The first of an occasional series, wherein one of our cherished staff members shares their thoughts about a book they've read (and which - of course - you can find on our shelves.) For our inaugural post, Travis McGuire writes about a searing, beautiful, and important prose collection.
Refugees. The very word may conjure something different for me, you or your neighbors. But in The Displaced we are reminded that refugees are more than just a word - they are people. Brave, brave people whose journeys are rife with tragedy and happiness. These are emotional stories, empowering in what a person can withstand. The Displaced is filled with tragedy and death, night border crossings, emotional and physical abuse and reflections from refugees on what that means.
Viet Thanh Nguyen (2016 Pulitzer Prize Winner for Fiction) brings us this very special collection of essays from refugees around the world. It offers a glimpse of what it’s like for refugees young and old to try to assimilate into a different culture. Their stories briefly become ours as the prose draws you in; feeling their physical and emotional pain, seeing through their eyes the savage ways that places of refuge (mostly the United States) treated them and tried to strip them of their identity, pressuring them to feel grateful for allowing them to exist in a place of asylum.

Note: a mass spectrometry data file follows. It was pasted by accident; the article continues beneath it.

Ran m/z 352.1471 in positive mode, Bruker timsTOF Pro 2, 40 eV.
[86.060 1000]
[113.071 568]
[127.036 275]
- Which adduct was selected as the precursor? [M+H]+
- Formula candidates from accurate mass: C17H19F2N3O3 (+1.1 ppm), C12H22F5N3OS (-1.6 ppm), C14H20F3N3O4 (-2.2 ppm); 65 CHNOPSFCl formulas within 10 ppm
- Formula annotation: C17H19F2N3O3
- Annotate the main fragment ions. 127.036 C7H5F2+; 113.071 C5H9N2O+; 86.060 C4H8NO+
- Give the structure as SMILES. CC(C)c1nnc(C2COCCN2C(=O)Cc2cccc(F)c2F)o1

As an American, it can be a difficult collection to read. As a fellow human, it can be a difficult collection to read. But it is no less rewarding, and indeed this difficulty is part of the point in The Displaced. Through this discomfort we can learn empathy, humility and acceptance. At the very least it can remind us that we are a stronger and more beautiful country when we accept refugees and their cultures.
The Displaced is a fabulous collection for those who enjoy harrowing tales and for those who are ever-curious about the lives of others. It is for the sensitive and compassionate mind. But ultimately it is a collection each of us should read to understand what it means to be a refugee.